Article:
by Dr. Ken Kremer
In a truly dramatic finale to her very last launch, Space Shuttle Discovery blasted off to space at 4:53 p.m., Thursday, Feb. 24, with just two seconds to spare after an unexpected last minute computer glitch with Air Force tracking computers threatened to delay the liftoff yet again despite otherwise perfect launch conditions.
Air Force officials suddenly reported a “NO GO” for launch just 20 minutes before the planned liftoff at 4:50 PM. Critical range safety computers that track the shuttle after launch and ensure the safety of the public abruptly malfunctioned, forcing the Air Force to scramble for a quick solution to fix the mysterious problems.
Meanwhile NASA’s Shuttle Launch Director Mike Leinbach ordered the insertion of an unplanned hold at T minus 5 minutes into the countdown to try and buy some time.
With the clock ticking down relentlessly to the very end of the narrow 10 minute launch window and no word of a rapid resolution from the Air Force, it seemed as though everyone’s hopes would be dashed and the launch would again be scrubbed. The shuttle cannot launch without a fully functional range safety tracking system and approval from the Air Force.
All systems on board Discovery, the payloads and the weather had at last coalesced perfectly to support a blast off following numerous technical delays over the past three and one half months.
Large crowds of excited spectators had gathered along the beaches, parks and roadways of Florida’s Space Coast in expectation of a fabulous viewing experience for this historic final launch of Discovery. The Kennedy Space Center (KSC) alone was packed with more than 40,000 onlookers from all across the globe. The crowds have been increasing in size as the remaining shuttle launches dwindle to a few.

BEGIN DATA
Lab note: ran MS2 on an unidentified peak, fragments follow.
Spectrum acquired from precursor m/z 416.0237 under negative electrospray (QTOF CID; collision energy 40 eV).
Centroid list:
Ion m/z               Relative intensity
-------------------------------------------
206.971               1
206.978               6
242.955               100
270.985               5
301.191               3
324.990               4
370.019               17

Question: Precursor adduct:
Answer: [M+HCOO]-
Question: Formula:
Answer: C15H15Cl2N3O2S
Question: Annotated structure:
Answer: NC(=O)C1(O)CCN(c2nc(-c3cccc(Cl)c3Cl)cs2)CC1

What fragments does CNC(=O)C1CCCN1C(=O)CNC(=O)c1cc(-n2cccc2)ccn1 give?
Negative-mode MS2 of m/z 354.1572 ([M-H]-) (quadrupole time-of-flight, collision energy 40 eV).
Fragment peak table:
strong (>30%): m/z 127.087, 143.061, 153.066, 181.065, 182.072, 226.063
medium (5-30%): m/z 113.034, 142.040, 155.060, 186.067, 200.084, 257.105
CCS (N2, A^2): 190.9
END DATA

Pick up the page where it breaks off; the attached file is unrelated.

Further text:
It was a nail biter to the last second as the Air Force worked on the computer issues in the few minutes remaining and no information was forthcoming.
Finally, the Shuttle integration manager Mike Moses received a verbal OK from Air Force officials that the computer problems were fixed and NASA could resume the countdown just seconds before the launch window would have expired.
In all the history of the Space Shuttle program, this type of problem with the Air Force range safety system had never occurred so close to the final moments of a shuttle launch.
“Well, it was kind of an exciting last few minutes of this countdown,” Leinbach told reporters at the post launch news briefing.
“Several of us have been around for many, many countdowns and this was one for the record books. … This was Discovery’s last (launch), a great way to go out. She gave us a little bit of a fit today, but it’s a great way to get [Shuttle Commander] Steve Lindsey and his crew on orbit.”
“I’m very, very proud of my launch team and all the rest of the people who worked so hard on Discovery.”
After the months long wait, Discovery’s final liftoff was absolutely spectacular. The solid rocket boosters and shuttle main engines ignited and thrust Discovery on a thunderous ascent off the launch pad into a gorgeous clear blue sky.
The near deafening sounds were even louder than usual. The blazing orange flames from the rocket engines were astonishingly bright like a giant blow torch burning right through the heavens.
The all veteran astronaut crew of five men and one woman aboard Discovery achieved orbit after the eight and one half minute climb to space on the orbiters 39th mission. Also aboard was the R2 Robonaut which is the first humanoid robot in space. R2 will become an official member of the crew.
The primary goal of the STS-133 mission is to deliver the “Leonardo” Permanent Multipurpose Module to the ISS. Leonardo will be attached to the ISS as a new and permanent habitable module that will provide extra storage and living space for the six person ISS crew.
Discovery is set to dock at the ISS at 2:16 p.m. on Saturday, Feb. 26. The mission’s two spacewalks will focus on outfitting the station and storing spare components outside the complex. The 11 day flight is due to conclude with a landing back at KSC on Monday, March 7.
Read my STS-133 articles online for Universe Today, The Planetary Society and Sidereal Times:
Astronomy Outreach by Ken Kremer
Rittenhouse Astronomical Society (RAS) at the Franklin Institute: Philadelphia, PA, Apr 13, Wed, 7 PM. “Opportunity Mars Rover Update”, “ NASA Flybys of Comets Hartley 2 & Temple 1” Website: http://www.rittenhouseastronomicalsociety.org
Amateur Astronomers Association of Princeton: Princeton, NJ, May 10 8 PM “Whats Beyond for NASA: Shuttle, Station, Orion, SpaceX & Robots”. Website: http://www.princetonastronomy.org/
International Astronomy Day at the Franklin Institute: Philadelphia, PA, May 7, Sat, “The Search for Life on Mars”